O’Keeffe’s paintings are often seen as displays of flamboyant female sexuality. But a broader reading of her art suggests that it came from the life of a new kind of woman
For seven decades, Georgia O’Keeffe (1887–1986) was a major figure in American art. Remarkably, she remained independent from shifting art trends and stayed true to her own vision, which was based on finding the essential, abstract forms in nature.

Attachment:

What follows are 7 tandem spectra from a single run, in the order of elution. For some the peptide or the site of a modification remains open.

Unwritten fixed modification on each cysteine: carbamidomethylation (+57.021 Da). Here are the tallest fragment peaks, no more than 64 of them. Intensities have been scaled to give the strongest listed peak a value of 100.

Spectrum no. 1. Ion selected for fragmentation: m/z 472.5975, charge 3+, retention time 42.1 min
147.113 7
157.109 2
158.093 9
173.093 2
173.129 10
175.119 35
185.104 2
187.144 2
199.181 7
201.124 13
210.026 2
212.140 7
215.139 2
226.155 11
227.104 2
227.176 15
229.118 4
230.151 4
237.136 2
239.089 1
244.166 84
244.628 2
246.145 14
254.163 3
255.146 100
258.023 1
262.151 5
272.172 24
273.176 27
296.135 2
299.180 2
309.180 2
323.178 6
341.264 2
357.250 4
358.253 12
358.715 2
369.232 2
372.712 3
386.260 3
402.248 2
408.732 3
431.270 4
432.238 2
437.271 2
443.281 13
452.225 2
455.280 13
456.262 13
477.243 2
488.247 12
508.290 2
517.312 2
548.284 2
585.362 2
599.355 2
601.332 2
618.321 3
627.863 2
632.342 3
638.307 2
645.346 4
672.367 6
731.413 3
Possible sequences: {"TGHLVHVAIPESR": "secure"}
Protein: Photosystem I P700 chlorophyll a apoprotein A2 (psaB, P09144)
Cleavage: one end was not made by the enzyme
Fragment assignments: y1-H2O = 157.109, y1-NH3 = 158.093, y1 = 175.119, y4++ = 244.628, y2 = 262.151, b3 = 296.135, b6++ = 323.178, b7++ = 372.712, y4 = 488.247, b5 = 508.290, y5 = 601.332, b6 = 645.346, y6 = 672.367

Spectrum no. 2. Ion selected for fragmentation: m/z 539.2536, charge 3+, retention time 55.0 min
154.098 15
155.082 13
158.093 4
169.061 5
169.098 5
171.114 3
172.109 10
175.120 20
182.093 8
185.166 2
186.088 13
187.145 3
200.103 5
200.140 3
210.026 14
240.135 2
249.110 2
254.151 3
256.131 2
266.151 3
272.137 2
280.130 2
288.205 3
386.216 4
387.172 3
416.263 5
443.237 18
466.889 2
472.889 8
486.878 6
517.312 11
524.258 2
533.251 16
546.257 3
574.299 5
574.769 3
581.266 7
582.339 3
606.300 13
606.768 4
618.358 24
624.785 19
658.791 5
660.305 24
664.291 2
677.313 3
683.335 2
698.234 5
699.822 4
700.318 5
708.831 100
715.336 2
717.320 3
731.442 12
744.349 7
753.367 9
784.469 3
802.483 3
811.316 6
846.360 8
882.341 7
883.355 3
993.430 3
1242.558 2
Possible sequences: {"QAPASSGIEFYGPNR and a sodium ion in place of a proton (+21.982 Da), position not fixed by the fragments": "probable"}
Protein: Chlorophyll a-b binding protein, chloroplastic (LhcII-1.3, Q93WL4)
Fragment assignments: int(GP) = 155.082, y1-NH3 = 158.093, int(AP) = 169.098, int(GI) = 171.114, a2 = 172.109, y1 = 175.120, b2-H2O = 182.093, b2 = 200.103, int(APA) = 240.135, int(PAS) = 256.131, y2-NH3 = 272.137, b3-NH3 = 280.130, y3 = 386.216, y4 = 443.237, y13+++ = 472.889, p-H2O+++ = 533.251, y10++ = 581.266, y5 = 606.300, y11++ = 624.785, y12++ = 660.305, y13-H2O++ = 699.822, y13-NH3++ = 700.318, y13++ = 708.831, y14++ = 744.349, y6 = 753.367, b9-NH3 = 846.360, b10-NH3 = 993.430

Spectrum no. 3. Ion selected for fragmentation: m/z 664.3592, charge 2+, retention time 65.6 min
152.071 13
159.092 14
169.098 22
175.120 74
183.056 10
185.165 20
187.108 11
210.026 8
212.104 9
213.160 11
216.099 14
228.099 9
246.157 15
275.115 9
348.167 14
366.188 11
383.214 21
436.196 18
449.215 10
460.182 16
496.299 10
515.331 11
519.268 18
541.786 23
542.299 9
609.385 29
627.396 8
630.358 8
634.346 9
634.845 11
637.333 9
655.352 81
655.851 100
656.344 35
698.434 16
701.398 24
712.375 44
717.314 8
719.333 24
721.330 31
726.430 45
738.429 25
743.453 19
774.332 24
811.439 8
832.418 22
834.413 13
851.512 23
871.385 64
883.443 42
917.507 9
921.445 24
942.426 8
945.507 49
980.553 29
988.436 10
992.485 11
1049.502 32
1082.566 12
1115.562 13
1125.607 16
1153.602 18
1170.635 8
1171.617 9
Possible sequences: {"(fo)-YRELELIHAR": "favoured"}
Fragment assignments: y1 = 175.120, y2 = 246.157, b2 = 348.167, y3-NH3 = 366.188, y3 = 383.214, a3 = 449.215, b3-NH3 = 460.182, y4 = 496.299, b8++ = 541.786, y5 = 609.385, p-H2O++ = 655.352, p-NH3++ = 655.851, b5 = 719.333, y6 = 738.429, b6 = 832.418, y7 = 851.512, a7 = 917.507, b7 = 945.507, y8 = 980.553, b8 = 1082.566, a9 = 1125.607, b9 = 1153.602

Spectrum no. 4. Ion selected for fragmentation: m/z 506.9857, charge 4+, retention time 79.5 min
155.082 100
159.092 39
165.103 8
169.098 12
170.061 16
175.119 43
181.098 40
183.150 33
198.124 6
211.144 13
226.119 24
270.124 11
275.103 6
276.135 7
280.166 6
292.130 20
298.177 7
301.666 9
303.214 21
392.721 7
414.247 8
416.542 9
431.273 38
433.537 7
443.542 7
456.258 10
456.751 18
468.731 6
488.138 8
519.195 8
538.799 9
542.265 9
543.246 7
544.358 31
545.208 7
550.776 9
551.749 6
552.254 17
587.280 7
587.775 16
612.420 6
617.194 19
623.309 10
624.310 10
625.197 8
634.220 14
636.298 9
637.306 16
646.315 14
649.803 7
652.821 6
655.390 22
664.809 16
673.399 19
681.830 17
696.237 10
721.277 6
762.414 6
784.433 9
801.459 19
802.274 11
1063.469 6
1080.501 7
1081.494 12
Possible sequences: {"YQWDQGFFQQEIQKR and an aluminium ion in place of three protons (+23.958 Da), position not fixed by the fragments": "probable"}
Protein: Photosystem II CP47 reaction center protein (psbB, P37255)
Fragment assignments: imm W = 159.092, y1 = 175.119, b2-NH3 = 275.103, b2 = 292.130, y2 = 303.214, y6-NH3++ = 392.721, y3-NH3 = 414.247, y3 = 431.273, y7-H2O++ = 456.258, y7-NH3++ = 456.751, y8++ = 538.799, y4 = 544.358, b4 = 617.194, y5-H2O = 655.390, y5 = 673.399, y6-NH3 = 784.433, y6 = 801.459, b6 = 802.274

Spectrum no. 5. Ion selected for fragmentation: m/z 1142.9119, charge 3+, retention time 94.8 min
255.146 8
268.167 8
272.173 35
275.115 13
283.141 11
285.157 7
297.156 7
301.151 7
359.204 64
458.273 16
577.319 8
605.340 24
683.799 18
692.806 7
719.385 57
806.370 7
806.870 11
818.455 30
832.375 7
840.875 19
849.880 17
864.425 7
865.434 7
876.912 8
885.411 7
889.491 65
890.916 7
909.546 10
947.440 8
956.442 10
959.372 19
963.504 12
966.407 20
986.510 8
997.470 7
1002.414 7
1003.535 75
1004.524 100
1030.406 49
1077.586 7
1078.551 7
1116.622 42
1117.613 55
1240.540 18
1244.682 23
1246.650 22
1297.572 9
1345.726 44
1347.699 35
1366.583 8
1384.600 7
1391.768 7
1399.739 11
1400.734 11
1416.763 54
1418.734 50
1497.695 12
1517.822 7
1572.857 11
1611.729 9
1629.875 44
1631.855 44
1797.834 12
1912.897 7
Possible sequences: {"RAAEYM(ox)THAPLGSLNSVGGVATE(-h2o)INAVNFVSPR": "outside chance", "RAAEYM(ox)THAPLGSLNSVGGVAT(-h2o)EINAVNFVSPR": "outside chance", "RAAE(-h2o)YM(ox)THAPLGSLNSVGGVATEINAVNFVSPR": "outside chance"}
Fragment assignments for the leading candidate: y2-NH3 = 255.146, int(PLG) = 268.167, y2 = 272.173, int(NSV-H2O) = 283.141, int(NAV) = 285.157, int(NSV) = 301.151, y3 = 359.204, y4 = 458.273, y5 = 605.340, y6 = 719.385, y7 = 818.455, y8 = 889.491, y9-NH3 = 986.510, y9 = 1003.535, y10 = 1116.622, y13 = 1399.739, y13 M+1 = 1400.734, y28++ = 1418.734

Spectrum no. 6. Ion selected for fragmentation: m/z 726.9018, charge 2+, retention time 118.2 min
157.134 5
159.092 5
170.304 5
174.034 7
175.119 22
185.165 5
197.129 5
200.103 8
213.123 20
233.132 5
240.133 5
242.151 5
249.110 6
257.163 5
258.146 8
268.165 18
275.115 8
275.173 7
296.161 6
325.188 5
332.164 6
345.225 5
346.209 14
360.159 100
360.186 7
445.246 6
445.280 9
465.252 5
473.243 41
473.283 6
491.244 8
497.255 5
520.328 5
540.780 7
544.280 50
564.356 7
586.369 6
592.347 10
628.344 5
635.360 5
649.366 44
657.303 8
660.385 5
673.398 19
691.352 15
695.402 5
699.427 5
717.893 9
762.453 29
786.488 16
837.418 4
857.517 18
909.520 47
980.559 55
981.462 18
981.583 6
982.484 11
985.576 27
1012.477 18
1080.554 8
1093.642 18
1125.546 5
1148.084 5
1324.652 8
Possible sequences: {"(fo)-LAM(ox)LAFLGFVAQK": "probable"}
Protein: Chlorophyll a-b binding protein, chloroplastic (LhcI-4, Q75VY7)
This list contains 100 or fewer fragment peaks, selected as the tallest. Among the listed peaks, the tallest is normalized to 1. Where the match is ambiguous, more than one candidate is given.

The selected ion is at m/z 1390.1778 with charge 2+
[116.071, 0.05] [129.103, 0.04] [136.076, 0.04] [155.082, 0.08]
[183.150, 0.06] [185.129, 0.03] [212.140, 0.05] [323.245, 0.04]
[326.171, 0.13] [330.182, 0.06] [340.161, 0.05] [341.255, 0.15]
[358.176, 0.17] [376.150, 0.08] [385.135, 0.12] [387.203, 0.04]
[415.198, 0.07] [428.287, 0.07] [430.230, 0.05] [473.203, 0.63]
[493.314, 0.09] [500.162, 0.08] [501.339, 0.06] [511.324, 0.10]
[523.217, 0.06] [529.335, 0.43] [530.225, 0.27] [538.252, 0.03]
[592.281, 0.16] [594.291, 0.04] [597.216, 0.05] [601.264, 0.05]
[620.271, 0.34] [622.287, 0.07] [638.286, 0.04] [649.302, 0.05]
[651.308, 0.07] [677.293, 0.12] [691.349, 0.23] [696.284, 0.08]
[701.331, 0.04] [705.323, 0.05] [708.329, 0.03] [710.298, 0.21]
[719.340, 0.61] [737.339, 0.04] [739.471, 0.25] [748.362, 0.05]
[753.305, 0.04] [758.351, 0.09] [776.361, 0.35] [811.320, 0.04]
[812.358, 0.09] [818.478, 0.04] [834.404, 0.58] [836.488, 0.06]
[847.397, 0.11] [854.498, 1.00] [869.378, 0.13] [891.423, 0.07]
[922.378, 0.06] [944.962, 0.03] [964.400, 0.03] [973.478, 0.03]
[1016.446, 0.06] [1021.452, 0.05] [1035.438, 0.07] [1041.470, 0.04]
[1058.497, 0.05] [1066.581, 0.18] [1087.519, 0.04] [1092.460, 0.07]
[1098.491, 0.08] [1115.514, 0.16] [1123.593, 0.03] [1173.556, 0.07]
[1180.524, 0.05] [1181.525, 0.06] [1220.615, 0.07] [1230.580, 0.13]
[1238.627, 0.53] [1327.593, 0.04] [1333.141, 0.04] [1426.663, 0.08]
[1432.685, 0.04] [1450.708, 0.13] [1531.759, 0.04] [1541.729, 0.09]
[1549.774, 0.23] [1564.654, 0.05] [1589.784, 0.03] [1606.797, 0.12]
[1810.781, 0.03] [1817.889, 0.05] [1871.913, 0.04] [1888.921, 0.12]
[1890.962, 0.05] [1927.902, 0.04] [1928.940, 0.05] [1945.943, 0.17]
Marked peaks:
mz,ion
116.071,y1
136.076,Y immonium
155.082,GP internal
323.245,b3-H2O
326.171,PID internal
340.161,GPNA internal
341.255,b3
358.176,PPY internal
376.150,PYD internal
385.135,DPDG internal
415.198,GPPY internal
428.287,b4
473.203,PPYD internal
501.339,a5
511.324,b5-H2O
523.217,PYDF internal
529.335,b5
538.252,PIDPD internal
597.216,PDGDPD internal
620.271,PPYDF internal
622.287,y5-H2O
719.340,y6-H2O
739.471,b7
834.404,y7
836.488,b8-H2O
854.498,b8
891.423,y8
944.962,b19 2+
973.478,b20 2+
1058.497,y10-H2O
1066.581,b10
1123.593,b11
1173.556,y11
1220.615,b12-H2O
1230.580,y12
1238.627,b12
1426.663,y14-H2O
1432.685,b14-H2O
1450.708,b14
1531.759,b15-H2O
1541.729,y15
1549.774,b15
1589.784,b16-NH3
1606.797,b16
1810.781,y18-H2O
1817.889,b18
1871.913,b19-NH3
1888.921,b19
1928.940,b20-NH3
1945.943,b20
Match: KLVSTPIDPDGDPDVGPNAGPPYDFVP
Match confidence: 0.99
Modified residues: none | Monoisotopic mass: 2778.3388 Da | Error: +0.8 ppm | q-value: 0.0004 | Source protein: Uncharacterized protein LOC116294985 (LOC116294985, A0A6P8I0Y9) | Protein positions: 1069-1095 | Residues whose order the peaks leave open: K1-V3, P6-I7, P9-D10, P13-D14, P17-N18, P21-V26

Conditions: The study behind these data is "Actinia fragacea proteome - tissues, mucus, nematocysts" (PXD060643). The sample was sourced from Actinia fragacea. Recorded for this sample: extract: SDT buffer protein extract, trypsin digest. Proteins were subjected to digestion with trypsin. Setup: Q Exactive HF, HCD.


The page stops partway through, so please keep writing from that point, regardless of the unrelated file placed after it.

With exceptionally keen powers of observation and great finesse with a paintbrush, she recorded subtle nuances of color, shape, and light that enlivened her paintings and attracted a wide audience. Her primary subjects were landscapes, flowers, and bones, explored in series over several years and even decades. The images were drawn from her life experience and related either generally or specifically to places where she lived.